Trans-Siberian Trains

The Trans-Siberian trains are going to be your home for at least seven full days of your time in Russia, so it's a good job that they are, on the whole, comfortable things in which to travel. There are a number of different classes of train travel in Russia, bur in reality you'll be travelling by either one of two - and I recommend you try them both out, as they each have their own benefits.

• Kupeny - aka kupe
Kupe is compartment class, and I strongly recommend you consider it for the majority of your journey throughout Russia, particularly any journey longer than an overnight 12-14 hour stint. A second class kupe compartment consists of four bunks - two lower, two upper - inside an enclosed cabin, with a small table between them just below the window. The lower bunks fold up to reveal an enclosed hollow space to place your luggage, and for this reason I recommend booking lower bunks where possible (they cost slightly more, but it's a negligible amount compared with the total cost of a ticket). If you get an upper bunk, there is luggage space for you above the door which extends out over the corridor of the carriage. Note that when Russians travel, they do it with gusto - lots of luggage in stripey bags, or crates/sacks of stuff! So claim your space as soon as you can and pack as lightly as possible. I found taking a 40-50 litre pack was the way to go, and I used it as a pillow when I could only get a top bunk, keeping all my valuables inside. Pick up a cloth bag locally (or a sturdy Russian supermarket bag) for your food and drink.

The kupe beds are pretty comfy, and included in your ticket should generally (but not always) be provision for some bedding, handed out to you by the provodsnitsa (carriage attendant) shortly after you board the train. The carriages are usually comfortably warm, even in winter, being heated centrally by the train's samovar (hot water heater) which in turn is fuelled by coal shovelled by the provodsnitsa, but beware that rare extremes of temperature might occur, so be prepared. A friend of mine taking a train up to Murmansk in the Arctic Circle in Winter reported how his carriage's samovar broke down and they went without heating - leaving inch-thick ice to form on the window inside the compartment! Even the Russians were cold, apparently, and when that happens, you know you're in trouble! Conversely, I was once on a carriage in Siberia whose ambient temperature was running at over thirty degrees Centigrade die to an overstoked fire in the carriage. It was sweltering, and the windows were locked shut (as they commonly are), so the only way of temperature regulation was stripping down to almost nothing and kicking off the bedding!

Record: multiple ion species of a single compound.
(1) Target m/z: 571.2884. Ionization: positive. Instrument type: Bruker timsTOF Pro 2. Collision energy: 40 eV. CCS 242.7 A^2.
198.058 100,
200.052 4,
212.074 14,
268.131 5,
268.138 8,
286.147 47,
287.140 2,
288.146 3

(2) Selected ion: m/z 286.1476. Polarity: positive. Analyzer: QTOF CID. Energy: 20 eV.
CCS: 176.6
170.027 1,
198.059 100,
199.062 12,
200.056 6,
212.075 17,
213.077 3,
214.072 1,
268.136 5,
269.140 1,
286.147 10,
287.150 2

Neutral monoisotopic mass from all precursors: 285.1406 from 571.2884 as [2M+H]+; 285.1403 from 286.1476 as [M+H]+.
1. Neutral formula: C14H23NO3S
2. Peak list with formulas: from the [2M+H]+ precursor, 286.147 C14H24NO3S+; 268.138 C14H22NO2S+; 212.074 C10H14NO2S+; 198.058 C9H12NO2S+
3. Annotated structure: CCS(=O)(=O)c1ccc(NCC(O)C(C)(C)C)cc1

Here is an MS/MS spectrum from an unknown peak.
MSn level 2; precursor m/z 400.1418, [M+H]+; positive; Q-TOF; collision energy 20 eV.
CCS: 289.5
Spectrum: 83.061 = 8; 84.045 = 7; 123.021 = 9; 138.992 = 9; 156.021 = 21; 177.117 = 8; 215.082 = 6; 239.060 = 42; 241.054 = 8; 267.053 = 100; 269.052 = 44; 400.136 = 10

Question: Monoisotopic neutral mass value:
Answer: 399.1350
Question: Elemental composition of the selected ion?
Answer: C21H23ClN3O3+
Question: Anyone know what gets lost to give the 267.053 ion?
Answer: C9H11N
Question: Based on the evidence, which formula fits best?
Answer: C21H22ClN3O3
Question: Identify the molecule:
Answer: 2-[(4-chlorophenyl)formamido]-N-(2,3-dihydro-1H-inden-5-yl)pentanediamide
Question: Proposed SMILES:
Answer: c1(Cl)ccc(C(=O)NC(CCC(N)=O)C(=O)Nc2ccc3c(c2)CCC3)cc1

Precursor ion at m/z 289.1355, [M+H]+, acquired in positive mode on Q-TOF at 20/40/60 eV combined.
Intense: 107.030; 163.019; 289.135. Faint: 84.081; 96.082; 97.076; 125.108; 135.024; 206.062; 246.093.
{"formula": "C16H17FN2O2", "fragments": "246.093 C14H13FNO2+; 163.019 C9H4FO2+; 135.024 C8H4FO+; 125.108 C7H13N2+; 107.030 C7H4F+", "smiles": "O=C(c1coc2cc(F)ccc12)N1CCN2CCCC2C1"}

Some people like the comfort and privacy of kupe, and I'm among them. Solo women travellers, however, may prefer the more open (and cheaper) third class of platskart rather than being couped up with three (possible male - the compartments are mixed) Russian strangers.

• Platskartny - aka platskart
Platskart has no compartments, instead being one long open carriage of beds. The same space that occupies four people in kupe class contains six people, with two beds "on the end" where the corridor would be in kupe. This makes things more cramped, particularly as platskart passengers seem to travel with just as much luggage as those in kupe, but it also makes it more sociable. You'll meet far more "ordinary" Russians in platskart, willing to share their pigeon English, food and drink (and you should reciprocate as much as possible to be polite). Platskart will do your head in eventually, though, so I'd recommend only using it for overnight hops or early morning to evening journeys, as everyone is on top of each other - crying babies and all!